Format: Hardcover
The book gives good insight in US economic and financial development during the 1990-ies. Brenner argues well for his criticism of the uniqueness of the so called New Economy, of which he must be regarded as a great disbeliever. It is also refreshing to read a well documented criticism of US monetary policy under Fed Chairman Alan Greenspan, whom Brenner sees as a player with heavy responsibility of the unprecedented inflation of US equity prices in the last half of the 1990-ies. Unfortunately Brenner's prose is rather dry and his text is accompanied by a high density of numbers. This documents his arguments well but demands great patience from the lay reader.
The book went to the press in mid 2001 which naturally leaves out the market turbulence July 2002. Nevertheless his analysis gives the patient reader a solid background for understanding the recent developments in US financial markets. And what may be in store...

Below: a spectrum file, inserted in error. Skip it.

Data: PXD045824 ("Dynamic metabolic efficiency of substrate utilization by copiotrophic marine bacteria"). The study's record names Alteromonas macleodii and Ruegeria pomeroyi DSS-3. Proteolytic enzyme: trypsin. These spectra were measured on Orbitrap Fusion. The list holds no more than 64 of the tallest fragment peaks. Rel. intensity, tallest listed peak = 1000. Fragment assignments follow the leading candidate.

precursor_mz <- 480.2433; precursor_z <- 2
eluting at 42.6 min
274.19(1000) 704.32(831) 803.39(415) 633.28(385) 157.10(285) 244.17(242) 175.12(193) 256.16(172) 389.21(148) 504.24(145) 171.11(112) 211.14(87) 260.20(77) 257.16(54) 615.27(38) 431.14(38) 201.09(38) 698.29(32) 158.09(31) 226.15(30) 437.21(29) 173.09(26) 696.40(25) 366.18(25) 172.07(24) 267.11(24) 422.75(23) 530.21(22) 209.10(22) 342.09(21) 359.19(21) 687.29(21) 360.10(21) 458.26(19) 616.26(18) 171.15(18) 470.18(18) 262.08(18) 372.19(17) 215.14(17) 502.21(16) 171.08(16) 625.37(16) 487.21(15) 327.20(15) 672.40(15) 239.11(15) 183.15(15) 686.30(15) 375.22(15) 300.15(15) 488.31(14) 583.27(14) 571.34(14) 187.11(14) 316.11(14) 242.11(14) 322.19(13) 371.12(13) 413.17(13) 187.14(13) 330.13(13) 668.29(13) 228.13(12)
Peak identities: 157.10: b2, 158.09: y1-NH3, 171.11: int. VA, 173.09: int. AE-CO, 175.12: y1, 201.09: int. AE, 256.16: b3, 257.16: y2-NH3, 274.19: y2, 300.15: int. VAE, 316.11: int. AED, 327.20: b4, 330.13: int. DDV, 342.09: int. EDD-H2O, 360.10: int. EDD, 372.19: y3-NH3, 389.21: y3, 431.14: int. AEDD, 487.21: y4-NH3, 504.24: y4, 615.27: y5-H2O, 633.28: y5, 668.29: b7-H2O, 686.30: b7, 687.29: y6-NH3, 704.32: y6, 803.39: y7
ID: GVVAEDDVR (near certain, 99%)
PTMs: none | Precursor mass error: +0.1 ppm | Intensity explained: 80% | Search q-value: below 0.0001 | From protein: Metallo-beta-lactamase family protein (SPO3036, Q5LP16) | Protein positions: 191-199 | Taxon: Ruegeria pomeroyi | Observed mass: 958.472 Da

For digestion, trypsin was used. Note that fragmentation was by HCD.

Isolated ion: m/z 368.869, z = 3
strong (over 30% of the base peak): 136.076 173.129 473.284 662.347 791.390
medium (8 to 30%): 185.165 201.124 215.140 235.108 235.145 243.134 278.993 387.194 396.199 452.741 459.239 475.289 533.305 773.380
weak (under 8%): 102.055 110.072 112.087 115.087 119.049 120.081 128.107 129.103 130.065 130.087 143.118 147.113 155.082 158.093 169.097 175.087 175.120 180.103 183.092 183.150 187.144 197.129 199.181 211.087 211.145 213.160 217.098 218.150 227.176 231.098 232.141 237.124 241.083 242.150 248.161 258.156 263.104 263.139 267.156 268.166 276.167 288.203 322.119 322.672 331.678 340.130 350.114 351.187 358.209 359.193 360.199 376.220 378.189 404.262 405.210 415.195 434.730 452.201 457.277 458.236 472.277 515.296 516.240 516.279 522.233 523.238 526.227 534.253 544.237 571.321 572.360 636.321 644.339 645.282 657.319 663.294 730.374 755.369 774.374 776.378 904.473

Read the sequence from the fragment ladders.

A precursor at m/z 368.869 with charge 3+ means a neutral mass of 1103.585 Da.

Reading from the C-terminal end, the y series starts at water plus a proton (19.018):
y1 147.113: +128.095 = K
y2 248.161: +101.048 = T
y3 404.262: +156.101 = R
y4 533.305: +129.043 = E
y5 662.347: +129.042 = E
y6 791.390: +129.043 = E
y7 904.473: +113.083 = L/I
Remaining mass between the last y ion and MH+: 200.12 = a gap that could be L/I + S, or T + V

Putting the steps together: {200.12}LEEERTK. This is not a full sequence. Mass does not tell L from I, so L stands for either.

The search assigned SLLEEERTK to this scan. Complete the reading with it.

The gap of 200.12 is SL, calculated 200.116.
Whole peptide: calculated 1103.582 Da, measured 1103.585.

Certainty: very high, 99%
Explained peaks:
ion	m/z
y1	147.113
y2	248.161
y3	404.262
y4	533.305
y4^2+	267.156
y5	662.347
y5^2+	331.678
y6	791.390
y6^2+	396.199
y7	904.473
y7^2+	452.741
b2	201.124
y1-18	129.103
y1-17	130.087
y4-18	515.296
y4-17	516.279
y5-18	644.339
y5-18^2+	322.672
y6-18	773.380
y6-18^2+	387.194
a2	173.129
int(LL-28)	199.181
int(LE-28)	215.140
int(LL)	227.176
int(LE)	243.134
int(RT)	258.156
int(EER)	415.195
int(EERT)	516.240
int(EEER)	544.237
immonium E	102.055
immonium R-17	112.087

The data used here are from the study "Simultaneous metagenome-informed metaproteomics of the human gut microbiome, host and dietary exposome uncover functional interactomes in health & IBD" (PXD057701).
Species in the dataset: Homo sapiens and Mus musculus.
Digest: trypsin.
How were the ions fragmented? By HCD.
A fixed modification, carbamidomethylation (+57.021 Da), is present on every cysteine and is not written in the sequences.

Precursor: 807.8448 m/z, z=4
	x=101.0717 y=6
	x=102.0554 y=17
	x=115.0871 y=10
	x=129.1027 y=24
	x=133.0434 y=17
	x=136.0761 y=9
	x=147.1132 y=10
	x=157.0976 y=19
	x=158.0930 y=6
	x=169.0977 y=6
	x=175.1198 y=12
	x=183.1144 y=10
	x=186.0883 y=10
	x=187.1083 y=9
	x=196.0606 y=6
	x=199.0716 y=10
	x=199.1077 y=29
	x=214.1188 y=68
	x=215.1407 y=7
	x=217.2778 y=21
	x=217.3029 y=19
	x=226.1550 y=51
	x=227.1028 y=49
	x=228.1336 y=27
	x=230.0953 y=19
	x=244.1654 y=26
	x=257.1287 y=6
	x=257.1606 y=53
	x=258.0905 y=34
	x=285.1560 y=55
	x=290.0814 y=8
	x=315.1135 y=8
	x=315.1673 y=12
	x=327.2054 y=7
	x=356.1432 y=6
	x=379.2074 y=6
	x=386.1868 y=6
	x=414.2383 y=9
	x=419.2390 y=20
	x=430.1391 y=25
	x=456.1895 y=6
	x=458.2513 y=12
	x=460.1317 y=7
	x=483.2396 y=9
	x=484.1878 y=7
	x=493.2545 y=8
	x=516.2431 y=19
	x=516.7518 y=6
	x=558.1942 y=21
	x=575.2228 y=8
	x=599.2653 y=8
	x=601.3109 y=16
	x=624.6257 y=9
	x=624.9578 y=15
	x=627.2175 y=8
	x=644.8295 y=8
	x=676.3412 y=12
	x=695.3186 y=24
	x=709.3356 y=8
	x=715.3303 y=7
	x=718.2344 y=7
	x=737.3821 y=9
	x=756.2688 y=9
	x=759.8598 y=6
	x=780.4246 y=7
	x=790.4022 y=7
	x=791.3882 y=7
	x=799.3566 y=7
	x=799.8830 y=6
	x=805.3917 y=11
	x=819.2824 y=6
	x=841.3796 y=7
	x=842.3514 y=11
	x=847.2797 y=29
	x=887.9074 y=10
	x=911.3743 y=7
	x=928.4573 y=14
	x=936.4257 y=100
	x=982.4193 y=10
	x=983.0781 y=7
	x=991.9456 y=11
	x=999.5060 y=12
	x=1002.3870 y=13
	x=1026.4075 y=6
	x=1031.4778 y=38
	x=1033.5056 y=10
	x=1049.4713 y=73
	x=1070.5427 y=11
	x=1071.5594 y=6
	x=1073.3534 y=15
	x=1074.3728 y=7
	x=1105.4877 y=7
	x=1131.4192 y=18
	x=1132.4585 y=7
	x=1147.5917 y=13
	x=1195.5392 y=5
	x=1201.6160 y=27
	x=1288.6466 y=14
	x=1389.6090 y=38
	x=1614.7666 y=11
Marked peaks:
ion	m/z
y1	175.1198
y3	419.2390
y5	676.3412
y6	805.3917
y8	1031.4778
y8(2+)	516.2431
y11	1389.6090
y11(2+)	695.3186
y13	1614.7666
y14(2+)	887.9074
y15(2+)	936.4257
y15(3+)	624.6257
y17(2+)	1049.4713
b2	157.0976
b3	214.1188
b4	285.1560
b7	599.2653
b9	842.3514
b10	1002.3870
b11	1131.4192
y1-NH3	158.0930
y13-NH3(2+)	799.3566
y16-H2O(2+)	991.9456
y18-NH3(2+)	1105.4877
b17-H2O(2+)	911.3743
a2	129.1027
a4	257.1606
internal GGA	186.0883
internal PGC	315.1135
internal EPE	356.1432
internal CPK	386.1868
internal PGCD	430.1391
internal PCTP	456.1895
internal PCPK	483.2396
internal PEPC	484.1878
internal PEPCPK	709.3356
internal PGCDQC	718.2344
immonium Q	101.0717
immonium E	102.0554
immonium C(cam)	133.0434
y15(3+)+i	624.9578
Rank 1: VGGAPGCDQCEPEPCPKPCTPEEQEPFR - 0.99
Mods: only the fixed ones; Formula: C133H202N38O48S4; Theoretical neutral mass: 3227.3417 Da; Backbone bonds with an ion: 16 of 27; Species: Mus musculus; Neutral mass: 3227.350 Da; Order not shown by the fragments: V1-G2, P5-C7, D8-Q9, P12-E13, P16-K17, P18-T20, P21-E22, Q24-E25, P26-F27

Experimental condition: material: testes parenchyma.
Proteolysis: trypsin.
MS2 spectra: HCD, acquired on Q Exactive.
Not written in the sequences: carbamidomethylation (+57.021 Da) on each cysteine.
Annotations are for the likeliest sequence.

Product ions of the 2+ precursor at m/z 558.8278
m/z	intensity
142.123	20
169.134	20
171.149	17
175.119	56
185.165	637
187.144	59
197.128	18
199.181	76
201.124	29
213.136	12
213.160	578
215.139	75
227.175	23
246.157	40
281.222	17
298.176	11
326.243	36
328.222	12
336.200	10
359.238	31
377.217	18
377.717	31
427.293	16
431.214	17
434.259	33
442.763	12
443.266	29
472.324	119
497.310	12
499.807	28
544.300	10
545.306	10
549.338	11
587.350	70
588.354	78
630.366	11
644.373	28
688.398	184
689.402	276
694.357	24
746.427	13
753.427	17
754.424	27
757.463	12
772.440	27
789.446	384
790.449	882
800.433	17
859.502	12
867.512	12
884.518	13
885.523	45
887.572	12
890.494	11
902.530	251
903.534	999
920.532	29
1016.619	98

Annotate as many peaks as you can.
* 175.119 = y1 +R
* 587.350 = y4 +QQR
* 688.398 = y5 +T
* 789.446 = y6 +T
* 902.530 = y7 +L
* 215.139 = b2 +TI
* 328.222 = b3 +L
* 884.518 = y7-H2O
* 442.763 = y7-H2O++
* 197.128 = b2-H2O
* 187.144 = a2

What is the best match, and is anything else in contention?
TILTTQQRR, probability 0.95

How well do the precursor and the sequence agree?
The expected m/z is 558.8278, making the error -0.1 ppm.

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19 of 20 people found the following review helpful By tamiii on November 18, 2002
Format: Hardcover Verified Purchase
Contrary to one reviewer, I found this book truly engrossing. Brenner powerfully summarizes how the rate of profit of world manufacturing fell (with its many implications). To rectify this problem, Greenspan made borrowing easier. As an aside, he notes how CEO's then used their corporations to borrow and buy the very stocks on which their options were based, thereby enriching themselves in a speculative frenzy. However, this is hardly the story: Brenner's analysis explains the crushing attacks on social spending as well as our current war drive--suggesting how this too will fail, leaving only the historic capitalist method for eliminating overcapacity, the elimination of enterprises by economic crisis.